This is another oldie - and it's sort of a mini game because, even though there's no real way to win (I just played it by ear without any real planning or direction), it's still interactive in a very game-like way.
I wrote most of it during the two weeks prior to attending college primarily to have something to show off to professors. The plan was to use it in my conquest to skip out of as many basic comp-sci classes as possible. Didn't work so well - but I did get into a pretty neat class working mostly with the Android SDK and OpenGL ES early on. Unfortunately, given that it was OpenGL ES 1.1, the other students and I ended up only working with the highly outdated fixed pipeline.
The content isn't embedded into the post this time because, as much as it pains me to say, it doesn't handle resizing very well and I've lost the original source code (though I haven't given up looking for it in my backups). There was a version down the line that resized just fine, but maybe I can just add this one to my "properly remake into an actual game" list.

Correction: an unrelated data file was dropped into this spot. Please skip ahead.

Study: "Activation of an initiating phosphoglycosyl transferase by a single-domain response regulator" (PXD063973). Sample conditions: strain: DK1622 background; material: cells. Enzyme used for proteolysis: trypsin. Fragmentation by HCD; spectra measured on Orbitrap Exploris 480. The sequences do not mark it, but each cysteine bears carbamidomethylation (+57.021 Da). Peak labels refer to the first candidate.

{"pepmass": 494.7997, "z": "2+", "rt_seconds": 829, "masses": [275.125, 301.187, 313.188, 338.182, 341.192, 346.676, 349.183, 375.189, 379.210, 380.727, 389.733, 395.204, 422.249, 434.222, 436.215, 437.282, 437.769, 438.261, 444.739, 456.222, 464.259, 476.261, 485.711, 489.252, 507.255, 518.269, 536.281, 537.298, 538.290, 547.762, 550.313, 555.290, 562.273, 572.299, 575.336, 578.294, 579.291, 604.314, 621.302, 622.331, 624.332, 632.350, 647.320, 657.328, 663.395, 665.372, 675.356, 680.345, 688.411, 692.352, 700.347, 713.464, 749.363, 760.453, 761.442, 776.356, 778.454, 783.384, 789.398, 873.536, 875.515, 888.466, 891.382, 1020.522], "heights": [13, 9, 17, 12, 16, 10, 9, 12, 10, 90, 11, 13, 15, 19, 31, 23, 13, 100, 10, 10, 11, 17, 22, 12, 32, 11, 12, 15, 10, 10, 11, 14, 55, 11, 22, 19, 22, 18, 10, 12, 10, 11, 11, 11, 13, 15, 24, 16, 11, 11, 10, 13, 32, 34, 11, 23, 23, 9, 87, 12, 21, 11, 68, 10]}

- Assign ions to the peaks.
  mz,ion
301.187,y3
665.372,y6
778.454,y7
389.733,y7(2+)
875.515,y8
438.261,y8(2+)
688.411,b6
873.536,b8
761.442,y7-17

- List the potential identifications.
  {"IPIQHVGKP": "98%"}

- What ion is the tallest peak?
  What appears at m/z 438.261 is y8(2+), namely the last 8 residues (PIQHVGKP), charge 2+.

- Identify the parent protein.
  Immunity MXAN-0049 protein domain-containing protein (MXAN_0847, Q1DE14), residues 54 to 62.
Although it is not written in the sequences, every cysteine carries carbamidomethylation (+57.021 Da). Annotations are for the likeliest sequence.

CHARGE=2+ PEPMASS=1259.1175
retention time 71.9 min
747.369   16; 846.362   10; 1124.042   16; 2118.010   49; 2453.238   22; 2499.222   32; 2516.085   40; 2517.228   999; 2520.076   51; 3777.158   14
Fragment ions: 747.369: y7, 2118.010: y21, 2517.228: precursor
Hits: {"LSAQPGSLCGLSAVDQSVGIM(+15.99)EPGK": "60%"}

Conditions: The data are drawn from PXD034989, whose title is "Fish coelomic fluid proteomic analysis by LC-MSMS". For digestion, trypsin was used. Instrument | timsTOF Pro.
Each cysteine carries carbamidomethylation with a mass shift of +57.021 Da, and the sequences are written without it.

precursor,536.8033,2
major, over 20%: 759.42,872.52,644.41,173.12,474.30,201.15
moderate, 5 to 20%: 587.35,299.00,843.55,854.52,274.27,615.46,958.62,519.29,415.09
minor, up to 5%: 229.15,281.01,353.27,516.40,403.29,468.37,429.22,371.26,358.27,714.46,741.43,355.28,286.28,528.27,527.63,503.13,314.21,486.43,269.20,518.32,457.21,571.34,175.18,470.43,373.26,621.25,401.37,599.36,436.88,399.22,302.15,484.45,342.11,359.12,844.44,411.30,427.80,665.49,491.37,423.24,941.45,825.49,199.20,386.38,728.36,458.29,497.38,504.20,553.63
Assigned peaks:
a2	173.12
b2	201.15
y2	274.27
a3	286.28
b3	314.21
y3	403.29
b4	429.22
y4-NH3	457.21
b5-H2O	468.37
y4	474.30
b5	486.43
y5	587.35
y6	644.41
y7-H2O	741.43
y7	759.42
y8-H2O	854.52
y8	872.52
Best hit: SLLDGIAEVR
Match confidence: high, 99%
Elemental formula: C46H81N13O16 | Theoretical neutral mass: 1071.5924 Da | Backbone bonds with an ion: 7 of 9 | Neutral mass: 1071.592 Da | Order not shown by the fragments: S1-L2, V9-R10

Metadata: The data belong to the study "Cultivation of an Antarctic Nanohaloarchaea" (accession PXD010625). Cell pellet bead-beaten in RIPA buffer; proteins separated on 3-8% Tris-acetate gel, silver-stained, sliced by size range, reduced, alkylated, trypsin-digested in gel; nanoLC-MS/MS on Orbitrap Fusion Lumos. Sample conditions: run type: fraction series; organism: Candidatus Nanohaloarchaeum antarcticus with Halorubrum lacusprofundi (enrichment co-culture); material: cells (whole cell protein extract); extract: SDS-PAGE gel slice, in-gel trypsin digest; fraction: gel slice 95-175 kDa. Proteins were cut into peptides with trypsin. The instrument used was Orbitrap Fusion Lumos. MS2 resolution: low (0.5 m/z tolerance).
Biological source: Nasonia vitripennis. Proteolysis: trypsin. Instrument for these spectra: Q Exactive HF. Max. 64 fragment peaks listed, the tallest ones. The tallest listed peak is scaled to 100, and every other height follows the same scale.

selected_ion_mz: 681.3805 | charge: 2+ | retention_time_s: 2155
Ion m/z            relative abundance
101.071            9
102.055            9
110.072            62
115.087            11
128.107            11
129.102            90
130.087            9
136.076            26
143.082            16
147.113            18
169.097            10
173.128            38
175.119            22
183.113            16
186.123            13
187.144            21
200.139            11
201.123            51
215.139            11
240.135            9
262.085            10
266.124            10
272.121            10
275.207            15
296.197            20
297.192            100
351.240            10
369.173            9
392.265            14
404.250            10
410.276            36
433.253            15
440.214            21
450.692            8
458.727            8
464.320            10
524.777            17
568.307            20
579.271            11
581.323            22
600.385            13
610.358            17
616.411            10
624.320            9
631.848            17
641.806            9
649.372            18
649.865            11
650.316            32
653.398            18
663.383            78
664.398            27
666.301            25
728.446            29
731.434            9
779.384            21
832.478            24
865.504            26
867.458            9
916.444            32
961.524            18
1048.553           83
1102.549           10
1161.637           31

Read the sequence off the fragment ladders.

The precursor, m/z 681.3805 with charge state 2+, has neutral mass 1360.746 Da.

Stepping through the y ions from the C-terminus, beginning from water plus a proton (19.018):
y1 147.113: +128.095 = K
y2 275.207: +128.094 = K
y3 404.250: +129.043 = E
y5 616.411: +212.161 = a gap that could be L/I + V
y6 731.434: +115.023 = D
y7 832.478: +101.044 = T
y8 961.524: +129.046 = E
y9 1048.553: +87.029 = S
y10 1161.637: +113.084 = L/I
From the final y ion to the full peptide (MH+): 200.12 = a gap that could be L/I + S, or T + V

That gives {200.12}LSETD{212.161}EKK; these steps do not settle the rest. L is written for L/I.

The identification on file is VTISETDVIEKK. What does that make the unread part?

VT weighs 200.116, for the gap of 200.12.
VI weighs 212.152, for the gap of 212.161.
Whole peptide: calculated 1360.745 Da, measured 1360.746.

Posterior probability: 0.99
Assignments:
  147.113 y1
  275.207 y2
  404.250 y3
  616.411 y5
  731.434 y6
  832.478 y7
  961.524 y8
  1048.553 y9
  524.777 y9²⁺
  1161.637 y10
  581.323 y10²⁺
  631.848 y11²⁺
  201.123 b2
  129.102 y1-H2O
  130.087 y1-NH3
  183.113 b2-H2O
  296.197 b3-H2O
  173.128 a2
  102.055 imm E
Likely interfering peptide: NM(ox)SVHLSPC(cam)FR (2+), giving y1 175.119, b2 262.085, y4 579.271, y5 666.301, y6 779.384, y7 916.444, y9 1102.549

You can use the classic W, A, S, and D keys, or the arrow keys, to roll around. That's pretty much all you need to know. When compiling it as an Android application, it would rely on the gyroscope for movement to give it the "rolling a marble around on a surface" feel.
The sphere rotation effect is faked in a 2.5D-like way, where the attached 2D particles are being modified by a 3D rotation matrix and a Z-value based radii. Their draw order is also Z-indexed. The particle text was fun stuff - I designed a very low-res (3px by 5px characters) monospace typeface on a piece of graph paper, including both lowercase and uppercase letters as well as decimal numbers and various symbols. I then decided to compress it by row (so each character's data could be represented by a string of length 5, one for each row) and manually added each character to an array that corresponds to ASCII.
There are a couple of fun features, like how colliding with a red particle results in an opposing force and 1/5 total particle loss consisting of the particles that were closest to the point of impact. The yellow debris flying all over the place when colliding with blue-green particles at high speeds also makes a decent effect, and the delta clock in the background doesn't really do much, but its intent was to be an actual timer for the game.
The experimental part was to make everything.. a particle. All display objects share common ancestry because they're all just circles of various colors and sizes.
The benefit of Monkey at the time was that it translates code for use with a handful of different platforms and frameworks almost seamlessly. Why didn't I just use Haxe? Because I didn't do any research.